Louise Lawler has spent over thirty years creating portraits of artworks. Like any human subject, every work of art posses a unique identity and personality that can be captured in a photograph. They live their lives like any other subject, in physical space and continuous time. The lucky ones have a home and people who love and care for them, and still there are others who are not as lucky. They are influenced by circumstances outside of themselves. They have a history that long predates them and a future that will continue on with or without them. They are affected by their surroundings and take on wholly different identities at different stages of existence.
Lawler’s photographs capture artworks as they exist in a particular space and in their present moment. Each image is a document of an ever-changing life and highlights the individual experiences that remind the viewer that paintings, sculptures, and other art objects are continually works in progress. In each photograph Lawler perfectly encapsulates the quiet peacefulness of a private, candid moment. Each of her hand-crafted subjects is depicted in the one moment when it exists not merely as an object of admiration, but instead as a dignified, autonomous individual in the world.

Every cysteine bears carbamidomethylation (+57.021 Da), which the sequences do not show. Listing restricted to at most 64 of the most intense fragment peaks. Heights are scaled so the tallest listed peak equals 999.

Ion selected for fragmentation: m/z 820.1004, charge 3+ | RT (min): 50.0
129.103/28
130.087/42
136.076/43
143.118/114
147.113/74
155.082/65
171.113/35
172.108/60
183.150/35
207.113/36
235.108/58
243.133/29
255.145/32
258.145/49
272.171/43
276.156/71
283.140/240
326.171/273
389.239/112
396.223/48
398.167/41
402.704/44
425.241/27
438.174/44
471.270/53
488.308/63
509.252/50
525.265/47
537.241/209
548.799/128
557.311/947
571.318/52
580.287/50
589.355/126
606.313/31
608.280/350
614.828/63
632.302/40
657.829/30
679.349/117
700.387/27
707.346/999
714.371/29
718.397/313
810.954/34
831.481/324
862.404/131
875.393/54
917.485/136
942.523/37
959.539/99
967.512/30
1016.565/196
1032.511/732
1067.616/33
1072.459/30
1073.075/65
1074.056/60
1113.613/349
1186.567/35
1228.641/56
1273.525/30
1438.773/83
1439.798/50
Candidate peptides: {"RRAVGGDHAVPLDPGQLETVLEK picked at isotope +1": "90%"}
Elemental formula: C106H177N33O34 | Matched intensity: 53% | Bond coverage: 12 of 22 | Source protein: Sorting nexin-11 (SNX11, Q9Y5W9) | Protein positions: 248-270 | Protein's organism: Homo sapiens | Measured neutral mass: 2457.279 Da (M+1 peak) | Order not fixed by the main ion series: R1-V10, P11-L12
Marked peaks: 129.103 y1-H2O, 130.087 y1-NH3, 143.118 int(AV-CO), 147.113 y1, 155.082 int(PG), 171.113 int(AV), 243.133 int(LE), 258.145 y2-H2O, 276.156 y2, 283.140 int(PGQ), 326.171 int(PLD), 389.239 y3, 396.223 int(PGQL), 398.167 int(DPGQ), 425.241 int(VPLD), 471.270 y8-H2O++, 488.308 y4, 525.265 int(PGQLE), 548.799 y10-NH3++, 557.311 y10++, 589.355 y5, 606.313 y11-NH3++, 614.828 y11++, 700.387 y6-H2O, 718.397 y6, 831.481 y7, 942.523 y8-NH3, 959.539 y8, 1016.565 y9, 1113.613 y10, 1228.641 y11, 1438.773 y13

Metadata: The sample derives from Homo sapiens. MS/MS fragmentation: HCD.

Lawler literally takes the viewer into the world of art. Gallery walls, cluttered living rooms, and storage shelves are featured just as prominently in her photographs as the artworks themselves. Art does not live in a vacuum. Rather, Lawler’s work presents a view of art that is ignored far too often: art as a fully-functioning member of the larger society. In her photographs art objects are shown in homes, in museums, and in the hands of those who handle them. Not only do artworks live they are a part of life. It is through Lawler’s lens that art loses its timelessness. It is easy to forget that, like us, art is subject to change. Yet in Lawler’s photographs time stands still and all we are left with is a remnant of the here and now – art for a moment.
Published in Musée Magazine No. 9, “Temptation”